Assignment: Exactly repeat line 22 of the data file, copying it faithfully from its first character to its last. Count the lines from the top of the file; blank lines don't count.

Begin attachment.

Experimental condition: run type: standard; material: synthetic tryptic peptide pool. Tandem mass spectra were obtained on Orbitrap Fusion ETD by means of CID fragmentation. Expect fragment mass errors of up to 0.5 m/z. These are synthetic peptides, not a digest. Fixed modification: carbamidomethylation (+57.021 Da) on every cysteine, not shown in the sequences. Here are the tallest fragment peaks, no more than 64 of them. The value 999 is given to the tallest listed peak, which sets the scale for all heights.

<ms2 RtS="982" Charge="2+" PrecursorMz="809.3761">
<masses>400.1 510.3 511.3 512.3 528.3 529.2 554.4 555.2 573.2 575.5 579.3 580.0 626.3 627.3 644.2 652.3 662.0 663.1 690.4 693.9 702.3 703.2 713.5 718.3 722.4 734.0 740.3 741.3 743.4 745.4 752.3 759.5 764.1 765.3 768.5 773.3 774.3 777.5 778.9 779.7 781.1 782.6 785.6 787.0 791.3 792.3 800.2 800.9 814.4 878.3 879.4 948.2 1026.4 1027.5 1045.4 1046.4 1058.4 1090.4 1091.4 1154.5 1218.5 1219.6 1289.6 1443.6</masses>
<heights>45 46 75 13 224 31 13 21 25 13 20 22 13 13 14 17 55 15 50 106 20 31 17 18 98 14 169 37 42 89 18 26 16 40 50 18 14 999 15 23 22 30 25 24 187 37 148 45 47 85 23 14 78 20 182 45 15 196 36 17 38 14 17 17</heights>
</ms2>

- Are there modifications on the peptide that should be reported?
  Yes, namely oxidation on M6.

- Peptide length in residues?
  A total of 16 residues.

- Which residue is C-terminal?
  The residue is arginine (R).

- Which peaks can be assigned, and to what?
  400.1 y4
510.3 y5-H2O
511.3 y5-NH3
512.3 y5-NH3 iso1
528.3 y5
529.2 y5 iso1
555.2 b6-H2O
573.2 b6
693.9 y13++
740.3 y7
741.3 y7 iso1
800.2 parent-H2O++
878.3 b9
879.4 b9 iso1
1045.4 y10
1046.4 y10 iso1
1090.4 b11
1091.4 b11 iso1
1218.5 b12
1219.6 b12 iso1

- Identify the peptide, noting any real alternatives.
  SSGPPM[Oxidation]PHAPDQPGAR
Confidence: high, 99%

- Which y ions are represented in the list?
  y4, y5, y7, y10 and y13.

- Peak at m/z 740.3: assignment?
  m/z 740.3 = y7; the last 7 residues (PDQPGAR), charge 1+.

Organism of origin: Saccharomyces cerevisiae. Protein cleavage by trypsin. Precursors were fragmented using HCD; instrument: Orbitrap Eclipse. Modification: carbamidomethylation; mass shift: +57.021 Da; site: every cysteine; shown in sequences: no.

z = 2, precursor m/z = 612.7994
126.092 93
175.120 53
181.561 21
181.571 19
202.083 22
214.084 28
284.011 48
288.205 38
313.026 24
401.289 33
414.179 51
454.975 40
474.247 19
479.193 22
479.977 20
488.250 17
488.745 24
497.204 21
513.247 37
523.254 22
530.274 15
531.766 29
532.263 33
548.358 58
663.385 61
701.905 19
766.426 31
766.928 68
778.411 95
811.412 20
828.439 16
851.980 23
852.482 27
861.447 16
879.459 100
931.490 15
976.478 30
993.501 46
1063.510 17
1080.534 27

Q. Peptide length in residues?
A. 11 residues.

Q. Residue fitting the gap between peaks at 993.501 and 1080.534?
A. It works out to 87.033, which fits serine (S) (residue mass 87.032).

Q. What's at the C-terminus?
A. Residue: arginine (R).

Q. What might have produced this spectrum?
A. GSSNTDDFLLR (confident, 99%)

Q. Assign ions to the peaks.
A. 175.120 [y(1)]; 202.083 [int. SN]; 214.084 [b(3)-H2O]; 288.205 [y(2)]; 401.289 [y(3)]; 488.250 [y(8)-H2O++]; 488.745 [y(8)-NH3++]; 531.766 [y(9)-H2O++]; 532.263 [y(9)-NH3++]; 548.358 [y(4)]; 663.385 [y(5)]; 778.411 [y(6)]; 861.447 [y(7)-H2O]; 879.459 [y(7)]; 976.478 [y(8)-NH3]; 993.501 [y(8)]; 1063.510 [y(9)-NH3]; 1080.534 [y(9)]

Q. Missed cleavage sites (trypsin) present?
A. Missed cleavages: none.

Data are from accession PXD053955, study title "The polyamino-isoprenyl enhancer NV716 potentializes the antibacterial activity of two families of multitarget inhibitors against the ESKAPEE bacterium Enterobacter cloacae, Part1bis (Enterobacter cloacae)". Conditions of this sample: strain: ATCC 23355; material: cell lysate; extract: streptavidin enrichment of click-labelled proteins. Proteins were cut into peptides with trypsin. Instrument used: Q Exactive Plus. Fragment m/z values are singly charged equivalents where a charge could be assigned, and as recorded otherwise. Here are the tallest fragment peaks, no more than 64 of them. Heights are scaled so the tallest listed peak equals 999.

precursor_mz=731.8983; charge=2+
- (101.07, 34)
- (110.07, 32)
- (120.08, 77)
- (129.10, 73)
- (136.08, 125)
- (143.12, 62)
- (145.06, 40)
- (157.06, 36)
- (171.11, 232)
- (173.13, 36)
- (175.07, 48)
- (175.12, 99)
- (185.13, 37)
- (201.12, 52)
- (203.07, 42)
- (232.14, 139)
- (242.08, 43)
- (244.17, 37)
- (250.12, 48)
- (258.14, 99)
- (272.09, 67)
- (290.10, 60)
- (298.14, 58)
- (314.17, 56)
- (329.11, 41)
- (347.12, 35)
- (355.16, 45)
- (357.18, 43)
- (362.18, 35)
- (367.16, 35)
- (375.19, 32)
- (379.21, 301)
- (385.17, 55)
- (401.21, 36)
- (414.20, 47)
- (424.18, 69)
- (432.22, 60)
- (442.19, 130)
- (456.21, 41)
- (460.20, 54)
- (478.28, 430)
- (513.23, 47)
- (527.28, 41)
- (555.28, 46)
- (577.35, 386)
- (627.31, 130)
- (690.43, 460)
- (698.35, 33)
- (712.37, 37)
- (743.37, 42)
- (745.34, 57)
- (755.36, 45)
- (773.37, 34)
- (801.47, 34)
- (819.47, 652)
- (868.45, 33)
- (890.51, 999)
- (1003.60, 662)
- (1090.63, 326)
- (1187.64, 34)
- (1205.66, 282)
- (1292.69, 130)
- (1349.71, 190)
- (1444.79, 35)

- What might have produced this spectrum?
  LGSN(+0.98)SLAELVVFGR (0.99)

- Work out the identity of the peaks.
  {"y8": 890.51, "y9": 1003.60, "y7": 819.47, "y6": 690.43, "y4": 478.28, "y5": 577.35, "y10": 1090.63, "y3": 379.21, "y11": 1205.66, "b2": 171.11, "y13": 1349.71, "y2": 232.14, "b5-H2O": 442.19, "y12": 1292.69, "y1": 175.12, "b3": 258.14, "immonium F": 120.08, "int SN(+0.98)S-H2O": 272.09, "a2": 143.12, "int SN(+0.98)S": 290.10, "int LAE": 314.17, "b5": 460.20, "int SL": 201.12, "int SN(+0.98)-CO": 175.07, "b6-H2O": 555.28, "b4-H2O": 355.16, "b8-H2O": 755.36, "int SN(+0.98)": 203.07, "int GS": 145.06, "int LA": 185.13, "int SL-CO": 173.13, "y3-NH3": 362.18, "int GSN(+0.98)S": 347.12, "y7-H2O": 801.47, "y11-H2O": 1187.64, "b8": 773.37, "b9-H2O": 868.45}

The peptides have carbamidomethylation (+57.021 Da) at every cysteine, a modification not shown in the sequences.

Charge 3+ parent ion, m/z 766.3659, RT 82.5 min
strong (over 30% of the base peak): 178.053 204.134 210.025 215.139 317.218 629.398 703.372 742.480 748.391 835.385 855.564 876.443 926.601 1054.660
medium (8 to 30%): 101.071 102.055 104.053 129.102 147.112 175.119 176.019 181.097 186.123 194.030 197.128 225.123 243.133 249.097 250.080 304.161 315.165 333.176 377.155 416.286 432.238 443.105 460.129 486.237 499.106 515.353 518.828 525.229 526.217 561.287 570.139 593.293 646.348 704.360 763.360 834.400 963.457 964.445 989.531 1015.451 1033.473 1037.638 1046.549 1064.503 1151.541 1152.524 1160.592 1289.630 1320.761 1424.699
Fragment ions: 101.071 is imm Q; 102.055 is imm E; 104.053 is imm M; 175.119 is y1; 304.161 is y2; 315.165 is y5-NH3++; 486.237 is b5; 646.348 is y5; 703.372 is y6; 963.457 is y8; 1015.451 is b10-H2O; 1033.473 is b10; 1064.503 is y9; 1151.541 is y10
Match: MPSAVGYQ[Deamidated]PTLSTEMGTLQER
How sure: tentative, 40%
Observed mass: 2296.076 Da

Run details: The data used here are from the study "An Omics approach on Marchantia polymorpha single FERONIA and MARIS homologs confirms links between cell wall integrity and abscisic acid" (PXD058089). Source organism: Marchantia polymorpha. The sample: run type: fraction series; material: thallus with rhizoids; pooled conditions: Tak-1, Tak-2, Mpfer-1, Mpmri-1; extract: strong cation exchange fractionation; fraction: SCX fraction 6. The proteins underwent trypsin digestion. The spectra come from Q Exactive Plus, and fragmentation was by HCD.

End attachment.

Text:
740.3 y7